The nexus between illegal fishing and fisheries subsidies

By Bradley Soule, Chief Fisheries Analyst

If you read the most recent update to FAO’s Status of World Fisheries & Aquaculture (and if you’re reading this, you probably did), you know that the trend lines for world capture fisheries aren’t great. The total amount of capture harvest has been static for decades but the percentage that is overfished continues to grow and amount of underfished fisheries (think of it as spare capacity) continues to drop. While the majority of world fisheries are still sustainability harvested, the trend lines aren’t great. This makes sense in world with millions more people every day and a larger percentage of those people entering the middle class and demanding access to the same tasty protein that the rich world has enjoyed. As we all know from economics, static supply and increasing demand means that prices will rise, and where prices rise incentives rise for people to break the rules or cheat or for governments to set the bar too low and enable legal overfishing.

Boats_small picOceanMind primarily helps governments and businesses address the first issue by providing intelligence reports on possible non-compliance for investigation or 3rd party validation that everything is fine for businesses. We also work with fisheries authorities to develop and implement regulations that enable sustainable fishing based on vessel activity in their waters.

In previous work with the Coast Guard, I had the opportunity to participate in a very small way in the review and development of the Port State Measures Agreement (PSMA), which took about a decade. That gave a good viewpoint into how complicated these issues can be, but that process doesn’t hold a candle to the ongoing WTO deliberations for subsidies which probably have an even greater likely impact on global fisheries sustainability that the PSMA.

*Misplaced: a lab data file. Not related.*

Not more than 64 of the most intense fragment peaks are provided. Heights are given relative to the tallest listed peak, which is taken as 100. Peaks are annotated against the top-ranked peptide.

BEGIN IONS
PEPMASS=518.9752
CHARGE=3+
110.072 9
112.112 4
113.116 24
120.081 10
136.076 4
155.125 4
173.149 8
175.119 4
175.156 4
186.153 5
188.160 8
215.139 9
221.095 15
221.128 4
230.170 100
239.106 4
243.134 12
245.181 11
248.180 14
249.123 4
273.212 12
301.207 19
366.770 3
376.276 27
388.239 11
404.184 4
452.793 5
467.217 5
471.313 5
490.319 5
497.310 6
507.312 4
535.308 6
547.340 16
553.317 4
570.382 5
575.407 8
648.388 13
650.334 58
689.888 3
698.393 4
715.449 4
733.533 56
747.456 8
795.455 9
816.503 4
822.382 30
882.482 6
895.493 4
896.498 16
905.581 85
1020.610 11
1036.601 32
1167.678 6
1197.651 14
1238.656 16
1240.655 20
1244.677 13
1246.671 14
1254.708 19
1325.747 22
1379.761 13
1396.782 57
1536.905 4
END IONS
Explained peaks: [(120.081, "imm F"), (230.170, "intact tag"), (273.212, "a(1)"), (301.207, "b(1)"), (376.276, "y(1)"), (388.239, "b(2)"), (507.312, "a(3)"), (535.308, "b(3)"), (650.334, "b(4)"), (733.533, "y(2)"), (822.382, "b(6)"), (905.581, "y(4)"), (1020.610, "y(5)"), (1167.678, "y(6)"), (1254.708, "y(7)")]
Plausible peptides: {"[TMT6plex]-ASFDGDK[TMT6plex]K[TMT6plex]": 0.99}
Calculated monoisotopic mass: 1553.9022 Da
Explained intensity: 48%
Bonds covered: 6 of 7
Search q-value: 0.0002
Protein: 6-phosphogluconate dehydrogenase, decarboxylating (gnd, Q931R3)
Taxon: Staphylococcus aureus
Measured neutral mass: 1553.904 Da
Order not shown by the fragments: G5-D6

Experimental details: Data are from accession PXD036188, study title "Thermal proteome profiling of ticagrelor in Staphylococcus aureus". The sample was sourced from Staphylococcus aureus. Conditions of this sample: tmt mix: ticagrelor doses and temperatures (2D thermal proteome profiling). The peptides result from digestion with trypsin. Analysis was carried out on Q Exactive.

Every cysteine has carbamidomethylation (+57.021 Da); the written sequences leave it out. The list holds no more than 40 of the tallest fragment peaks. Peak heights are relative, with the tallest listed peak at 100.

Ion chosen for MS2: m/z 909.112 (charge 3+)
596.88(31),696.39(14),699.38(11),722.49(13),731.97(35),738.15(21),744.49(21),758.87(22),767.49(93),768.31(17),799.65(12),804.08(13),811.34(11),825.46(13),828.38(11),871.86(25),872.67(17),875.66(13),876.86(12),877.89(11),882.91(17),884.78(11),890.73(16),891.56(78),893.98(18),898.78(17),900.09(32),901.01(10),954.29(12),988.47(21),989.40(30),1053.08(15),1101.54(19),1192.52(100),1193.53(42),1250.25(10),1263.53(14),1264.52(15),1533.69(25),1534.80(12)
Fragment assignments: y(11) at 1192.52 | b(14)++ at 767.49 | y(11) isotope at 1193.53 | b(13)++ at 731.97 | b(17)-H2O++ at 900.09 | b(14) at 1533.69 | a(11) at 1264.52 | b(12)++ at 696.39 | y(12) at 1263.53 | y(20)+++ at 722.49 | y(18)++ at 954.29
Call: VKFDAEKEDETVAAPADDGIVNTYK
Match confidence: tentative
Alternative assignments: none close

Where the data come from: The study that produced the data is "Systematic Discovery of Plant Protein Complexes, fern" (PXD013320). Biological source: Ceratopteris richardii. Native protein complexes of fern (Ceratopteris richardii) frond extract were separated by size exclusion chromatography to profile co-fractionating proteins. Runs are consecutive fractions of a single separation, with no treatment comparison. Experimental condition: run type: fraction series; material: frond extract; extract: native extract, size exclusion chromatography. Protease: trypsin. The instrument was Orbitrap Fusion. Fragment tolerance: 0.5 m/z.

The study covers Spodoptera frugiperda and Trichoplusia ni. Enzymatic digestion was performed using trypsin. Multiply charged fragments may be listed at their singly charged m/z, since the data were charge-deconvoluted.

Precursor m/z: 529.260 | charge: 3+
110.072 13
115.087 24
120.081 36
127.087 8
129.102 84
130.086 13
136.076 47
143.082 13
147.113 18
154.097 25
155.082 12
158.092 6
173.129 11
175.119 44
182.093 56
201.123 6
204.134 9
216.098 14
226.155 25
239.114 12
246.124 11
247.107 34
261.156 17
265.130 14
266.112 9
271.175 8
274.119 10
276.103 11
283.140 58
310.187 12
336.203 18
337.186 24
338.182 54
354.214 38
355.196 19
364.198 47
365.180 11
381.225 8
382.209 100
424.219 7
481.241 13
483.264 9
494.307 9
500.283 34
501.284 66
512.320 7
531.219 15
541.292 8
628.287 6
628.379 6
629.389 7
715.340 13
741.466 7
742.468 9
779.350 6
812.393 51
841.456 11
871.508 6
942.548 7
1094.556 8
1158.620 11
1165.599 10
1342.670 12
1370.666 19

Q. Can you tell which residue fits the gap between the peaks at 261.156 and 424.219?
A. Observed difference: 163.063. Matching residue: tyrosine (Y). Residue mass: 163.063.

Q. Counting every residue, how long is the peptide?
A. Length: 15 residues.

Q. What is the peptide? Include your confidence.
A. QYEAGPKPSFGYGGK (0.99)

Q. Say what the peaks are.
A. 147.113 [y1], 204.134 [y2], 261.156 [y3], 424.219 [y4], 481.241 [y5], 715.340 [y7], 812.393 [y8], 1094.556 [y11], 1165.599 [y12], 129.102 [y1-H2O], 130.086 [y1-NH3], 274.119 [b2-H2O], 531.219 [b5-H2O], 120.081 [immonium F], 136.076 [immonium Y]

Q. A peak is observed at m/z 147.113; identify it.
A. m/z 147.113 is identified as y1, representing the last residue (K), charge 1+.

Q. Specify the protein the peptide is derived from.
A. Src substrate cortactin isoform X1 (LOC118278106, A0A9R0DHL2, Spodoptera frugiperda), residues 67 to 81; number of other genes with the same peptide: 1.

I will readily admit that trade issues are not my area of expertise, but I did my best to look through the current working language as it related to IUU fishing and I want to share a few of the key issues I see with my hopes and recommendations for how it all pans out.

First off, the definition of “IUU fishing” is problem number one. There is a clear desire to not provide subsidies to vessel operators engaged in IUU fishing, but how do you decide who has done it? Illegal, unregulated, and unreported (IUU) fishing has a very specific and technical definition under international agreements which is actually quite broad, but in practice it’s been rounded down to a simplistic view that the only IUU vessel is one that is on the IUU list of a regional fisheries management organization (RFMO), one of the international bodies where countries jointly manage highly migratory or fish stocks that are shared across borders. It’s also important to know that these are NOT managing the majority of the worlds fisheries, which are mostly inside national waters. Violations of the rules inside national waters may lead to sanctions or penalties, but very rarely do they lead to designation of an IUU fishing vessel under an RFMO list. Using just these lists would be the lowest common denominator in deciding whose subsidies should be removed or withheld.